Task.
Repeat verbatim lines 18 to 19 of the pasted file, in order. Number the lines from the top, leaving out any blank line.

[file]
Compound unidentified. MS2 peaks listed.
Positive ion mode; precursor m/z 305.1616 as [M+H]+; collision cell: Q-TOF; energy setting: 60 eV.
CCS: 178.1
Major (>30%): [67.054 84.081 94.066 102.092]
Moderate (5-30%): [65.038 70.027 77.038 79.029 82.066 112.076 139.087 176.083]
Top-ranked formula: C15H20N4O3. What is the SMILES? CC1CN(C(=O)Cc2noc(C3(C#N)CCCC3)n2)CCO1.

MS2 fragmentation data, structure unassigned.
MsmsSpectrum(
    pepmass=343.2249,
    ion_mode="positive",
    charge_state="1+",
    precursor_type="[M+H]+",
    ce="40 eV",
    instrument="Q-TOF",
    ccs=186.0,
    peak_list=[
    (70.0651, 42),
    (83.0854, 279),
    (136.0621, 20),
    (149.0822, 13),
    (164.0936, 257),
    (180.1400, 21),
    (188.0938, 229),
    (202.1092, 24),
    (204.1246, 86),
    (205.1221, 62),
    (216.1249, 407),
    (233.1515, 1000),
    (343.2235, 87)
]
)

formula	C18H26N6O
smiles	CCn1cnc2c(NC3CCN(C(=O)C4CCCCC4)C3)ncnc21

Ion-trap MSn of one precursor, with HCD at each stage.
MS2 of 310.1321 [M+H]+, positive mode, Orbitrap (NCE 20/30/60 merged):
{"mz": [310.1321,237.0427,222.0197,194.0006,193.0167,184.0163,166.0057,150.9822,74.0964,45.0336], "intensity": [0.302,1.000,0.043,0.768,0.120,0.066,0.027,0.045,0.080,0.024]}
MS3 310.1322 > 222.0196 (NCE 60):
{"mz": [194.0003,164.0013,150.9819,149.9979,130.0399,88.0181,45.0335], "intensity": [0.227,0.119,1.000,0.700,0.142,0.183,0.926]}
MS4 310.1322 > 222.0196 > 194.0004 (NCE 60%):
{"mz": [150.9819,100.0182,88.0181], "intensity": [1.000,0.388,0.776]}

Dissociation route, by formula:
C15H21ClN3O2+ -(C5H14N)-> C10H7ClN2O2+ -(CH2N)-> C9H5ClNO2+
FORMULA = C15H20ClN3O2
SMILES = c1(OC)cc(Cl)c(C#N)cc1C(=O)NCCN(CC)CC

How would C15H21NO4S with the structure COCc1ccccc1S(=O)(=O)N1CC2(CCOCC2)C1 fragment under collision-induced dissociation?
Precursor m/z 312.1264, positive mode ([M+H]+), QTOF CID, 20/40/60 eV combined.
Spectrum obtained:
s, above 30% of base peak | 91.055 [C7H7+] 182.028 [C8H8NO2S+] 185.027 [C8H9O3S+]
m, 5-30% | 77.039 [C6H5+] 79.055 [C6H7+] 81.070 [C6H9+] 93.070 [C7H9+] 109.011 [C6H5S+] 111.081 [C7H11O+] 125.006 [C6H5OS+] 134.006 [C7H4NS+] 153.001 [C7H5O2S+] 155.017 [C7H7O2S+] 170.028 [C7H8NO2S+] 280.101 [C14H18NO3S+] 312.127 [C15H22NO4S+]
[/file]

    (83.0854, 279),
    (136.0621, 20),